It’s an approach Kasich has been developing since his 2010 campaign for the office. Through loans, targeted tax breaks, and investments in workforce training and infrastructure, Kasich and his team hope to accelerate the so-called reshoring trend that is already bringing manufacturing jobs back to the U.S. If it sounds like industrial policy — in which the state chooses private-sector winners and losers, an approach conservative economists deride as anti-free market — that’s largely because it is.
I have written about Kasich’s misguided plan here, but Mayer does a very good job explaining very well how these idiotic and already-tried ideas only manage to destroy further the private sector they are meant to help, and expand the power of the statehouse. But there is much more in the book, including a list of issues raised and actions taken by Ohio politicians that focus on the wrong problems — which is a problem when you have only limited resources to go around.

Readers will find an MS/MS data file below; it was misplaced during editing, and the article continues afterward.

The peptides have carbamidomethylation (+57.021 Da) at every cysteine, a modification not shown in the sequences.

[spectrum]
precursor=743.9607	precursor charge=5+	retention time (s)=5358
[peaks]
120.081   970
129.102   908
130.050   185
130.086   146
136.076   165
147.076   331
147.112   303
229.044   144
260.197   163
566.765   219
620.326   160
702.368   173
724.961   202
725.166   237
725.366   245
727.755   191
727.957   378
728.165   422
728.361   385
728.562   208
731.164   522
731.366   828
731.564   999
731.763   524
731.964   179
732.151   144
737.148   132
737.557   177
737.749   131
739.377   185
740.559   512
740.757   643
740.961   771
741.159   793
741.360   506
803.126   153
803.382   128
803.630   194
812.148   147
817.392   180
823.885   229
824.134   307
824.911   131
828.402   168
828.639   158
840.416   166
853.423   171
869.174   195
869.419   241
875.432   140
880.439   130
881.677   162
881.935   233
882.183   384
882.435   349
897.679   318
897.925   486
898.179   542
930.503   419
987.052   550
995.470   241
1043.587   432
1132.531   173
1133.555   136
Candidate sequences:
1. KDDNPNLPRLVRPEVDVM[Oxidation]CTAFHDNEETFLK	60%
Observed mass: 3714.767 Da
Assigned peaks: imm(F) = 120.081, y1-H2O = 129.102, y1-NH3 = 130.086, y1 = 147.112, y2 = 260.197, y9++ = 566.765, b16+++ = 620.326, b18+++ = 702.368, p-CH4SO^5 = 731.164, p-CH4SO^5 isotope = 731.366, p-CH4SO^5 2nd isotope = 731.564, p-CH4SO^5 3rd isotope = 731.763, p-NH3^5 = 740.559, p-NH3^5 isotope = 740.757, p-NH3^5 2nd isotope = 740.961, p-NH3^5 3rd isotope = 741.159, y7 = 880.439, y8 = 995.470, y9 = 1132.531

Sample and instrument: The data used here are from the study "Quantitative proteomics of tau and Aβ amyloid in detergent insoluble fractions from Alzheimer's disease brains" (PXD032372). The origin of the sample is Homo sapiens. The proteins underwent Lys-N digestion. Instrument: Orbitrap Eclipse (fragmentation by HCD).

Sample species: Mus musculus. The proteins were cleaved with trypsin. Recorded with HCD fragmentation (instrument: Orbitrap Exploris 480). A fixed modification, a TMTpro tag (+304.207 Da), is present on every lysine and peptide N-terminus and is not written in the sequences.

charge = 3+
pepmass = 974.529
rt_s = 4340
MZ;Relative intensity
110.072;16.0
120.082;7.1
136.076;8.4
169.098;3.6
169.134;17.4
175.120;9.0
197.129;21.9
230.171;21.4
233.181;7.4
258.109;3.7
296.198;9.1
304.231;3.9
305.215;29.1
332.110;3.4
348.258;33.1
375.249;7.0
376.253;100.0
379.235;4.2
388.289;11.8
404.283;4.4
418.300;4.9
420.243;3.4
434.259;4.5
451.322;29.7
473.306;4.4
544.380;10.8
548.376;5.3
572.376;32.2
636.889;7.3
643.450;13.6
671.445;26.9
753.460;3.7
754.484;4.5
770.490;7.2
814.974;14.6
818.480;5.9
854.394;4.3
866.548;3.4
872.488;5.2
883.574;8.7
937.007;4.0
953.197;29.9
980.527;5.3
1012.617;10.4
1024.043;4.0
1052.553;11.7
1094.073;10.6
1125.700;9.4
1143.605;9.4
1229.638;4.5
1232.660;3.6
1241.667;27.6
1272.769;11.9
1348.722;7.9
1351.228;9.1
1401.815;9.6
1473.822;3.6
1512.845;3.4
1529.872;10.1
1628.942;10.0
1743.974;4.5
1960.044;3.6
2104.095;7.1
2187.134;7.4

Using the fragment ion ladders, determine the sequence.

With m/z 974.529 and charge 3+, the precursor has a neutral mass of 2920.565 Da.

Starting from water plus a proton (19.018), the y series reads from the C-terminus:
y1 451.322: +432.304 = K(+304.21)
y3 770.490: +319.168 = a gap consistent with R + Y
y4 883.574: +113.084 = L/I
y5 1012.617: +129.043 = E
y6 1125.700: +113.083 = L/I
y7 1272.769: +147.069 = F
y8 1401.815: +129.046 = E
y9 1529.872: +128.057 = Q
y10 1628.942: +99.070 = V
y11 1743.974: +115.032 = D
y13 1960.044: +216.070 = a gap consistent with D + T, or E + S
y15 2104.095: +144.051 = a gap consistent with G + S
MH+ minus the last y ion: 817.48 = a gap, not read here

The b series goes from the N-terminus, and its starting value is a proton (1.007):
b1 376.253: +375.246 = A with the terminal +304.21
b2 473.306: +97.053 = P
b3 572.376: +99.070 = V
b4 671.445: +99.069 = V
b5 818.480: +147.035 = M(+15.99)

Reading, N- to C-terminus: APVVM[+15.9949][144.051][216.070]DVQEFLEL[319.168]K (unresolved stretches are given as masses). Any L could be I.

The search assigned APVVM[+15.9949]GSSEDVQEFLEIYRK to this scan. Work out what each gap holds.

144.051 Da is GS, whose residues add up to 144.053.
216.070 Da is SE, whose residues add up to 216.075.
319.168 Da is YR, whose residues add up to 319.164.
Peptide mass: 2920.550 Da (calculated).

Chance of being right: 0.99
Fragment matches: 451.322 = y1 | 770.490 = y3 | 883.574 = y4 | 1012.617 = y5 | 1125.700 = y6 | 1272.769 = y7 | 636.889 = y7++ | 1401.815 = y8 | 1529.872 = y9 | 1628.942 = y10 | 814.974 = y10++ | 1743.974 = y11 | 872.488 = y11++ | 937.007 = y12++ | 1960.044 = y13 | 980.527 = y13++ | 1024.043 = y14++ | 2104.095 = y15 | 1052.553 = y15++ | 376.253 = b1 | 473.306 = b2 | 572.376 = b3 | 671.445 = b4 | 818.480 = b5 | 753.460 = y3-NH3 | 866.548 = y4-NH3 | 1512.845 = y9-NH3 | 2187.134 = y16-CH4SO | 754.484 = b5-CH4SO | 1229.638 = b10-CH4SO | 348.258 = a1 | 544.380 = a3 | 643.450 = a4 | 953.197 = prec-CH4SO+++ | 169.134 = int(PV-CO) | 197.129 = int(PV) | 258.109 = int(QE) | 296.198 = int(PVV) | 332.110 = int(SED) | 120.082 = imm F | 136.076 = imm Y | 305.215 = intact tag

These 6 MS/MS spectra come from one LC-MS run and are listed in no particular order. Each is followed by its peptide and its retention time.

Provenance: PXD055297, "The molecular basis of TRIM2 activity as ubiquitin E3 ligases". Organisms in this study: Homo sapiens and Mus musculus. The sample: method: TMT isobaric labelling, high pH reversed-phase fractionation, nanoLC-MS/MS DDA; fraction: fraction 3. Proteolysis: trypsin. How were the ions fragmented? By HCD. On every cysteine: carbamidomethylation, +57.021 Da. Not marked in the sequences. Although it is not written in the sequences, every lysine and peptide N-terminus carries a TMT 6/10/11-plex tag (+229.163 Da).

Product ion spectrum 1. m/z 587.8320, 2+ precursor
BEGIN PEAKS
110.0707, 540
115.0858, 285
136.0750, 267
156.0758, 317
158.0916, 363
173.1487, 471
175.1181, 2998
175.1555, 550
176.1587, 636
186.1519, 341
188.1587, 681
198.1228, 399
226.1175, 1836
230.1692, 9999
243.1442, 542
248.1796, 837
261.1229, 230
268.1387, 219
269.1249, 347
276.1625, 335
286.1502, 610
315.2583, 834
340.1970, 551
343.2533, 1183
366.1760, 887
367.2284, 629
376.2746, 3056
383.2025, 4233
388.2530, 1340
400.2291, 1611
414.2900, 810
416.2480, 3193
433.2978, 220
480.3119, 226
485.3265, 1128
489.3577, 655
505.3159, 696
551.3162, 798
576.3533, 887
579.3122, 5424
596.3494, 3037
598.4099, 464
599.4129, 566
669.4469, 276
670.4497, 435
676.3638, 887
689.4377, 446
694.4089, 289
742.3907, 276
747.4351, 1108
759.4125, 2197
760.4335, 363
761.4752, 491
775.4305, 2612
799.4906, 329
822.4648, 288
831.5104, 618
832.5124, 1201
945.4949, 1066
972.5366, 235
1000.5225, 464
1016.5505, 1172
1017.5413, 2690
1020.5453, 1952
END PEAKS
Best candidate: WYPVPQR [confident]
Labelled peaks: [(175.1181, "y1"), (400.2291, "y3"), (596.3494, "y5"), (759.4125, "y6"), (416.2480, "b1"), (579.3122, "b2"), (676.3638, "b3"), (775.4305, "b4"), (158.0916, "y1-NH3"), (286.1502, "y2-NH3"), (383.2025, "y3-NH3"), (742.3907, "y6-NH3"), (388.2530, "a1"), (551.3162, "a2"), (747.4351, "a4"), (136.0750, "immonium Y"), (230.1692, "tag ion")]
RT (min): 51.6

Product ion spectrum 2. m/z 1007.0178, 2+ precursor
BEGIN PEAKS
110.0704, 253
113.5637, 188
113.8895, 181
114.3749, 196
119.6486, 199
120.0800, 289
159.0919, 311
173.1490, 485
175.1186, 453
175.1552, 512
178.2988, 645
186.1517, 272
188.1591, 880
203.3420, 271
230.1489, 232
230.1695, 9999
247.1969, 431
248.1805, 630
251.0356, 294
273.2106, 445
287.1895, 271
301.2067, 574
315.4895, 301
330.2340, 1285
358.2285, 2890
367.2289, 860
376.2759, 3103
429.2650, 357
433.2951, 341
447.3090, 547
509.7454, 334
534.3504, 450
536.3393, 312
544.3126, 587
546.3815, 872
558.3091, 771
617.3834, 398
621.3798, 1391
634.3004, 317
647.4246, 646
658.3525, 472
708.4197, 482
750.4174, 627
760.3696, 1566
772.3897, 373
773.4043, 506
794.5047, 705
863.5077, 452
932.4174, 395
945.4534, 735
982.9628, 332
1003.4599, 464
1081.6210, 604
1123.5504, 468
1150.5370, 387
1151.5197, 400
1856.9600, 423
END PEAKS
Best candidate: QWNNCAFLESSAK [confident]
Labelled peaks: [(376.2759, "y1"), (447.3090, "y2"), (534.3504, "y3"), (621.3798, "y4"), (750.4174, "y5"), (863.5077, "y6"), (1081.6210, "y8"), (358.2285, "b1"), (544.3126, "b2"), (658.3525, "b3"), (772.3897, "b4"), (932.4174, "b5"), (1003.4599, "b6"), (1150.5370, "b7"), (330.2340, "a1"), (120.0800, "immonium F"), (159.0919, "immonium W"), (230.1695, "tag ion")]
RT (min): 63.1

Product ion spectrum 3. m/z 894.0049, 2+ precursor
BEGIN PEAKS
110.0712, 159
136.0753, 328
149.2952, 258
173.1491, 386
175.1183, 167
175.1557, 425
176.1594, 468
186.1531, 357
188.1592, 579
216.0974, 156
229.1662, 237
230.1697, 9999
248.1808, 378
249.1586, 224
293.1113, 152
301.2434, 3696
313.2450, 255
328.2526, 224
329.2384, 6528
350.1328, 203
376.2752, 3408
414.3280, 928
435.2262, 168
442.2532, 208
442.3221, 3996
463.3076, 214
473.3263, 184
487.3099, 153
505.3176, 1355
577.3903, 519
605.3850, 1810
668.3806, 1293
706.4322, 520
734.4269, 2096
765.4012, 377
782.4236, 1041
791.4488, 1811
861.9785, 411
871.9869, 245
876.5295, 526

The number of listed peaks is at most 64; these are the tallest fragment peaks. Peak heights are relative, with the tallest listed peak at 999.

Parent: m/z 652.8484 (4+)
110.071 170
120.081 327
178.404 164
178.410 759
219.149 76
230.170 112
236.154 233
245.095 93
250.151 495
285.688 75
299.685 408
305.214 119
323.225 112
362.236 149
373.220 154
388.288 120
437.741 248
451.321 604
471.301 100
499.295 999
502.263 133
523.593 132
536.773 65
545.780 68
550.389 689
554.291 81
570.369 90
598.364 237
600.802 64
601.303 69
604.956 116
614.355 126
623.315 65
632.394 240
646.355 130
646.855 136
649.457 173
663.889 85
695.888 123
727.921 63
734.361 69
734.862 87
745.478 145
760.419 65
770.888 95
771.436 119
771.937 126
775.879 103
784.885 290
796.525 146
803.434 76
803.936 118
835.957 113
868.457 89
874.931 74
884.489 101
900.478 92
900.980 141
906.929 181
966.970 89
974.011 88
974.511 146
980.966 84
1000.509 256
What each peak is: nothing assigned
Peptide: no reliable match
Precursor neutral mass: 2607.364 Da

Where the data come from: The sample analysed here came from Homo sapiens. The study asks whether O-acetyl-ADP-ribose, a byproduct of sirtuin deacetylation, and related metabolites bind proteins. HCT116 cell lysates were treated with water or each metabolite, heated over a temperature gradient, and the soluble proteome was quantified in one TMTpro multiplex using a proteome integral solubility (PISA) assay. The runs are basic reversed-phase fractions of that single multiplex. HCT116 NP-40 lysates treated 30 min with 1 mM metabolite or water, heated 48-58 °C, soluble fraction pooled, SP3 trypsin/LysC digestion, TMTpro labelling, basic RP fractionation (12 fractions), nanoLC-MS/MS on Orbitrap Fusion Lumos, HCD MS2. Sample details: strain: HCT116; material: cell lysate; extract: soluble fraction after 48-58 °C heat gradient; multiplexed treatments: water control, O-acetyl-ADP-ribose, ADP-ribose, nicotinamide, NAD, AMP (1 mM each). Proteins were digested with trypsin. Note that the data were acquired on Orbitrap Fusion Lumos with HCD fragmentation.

No book about Ohio would be complete without talking about Ohio’s public-school districts. And Mayer is a great guide to the Ohio public-school districts’ nightmare. Here is a tidbit :
Based on the most recent financial data submitted by the school districts to the Ohio Department of Education in May 2012, Ohio’s school districts will require nearly $2.2 billion in addition property tax revenue. Even with that additional tax burden, the school districts still project a statewide deficit of roughly $2.8 billion in 2016, which is $4.8 billion lower than the October 2010 deficit projections. The $4.8 billion additional deficit literally disappeared.
You will find much more in this book, including a wise debunking of the starve-the-beast approach to budgeting. This is an unfortunate road often pursued by conservatives, who hope that lower revenue will force the government to cut spending. In reality, he explains, when lawmakers reduce a specific tax in the belief that it will shrink government, they simply end up causing deficit spending at the federal level, or they find other sources of revenue at the state and local levels.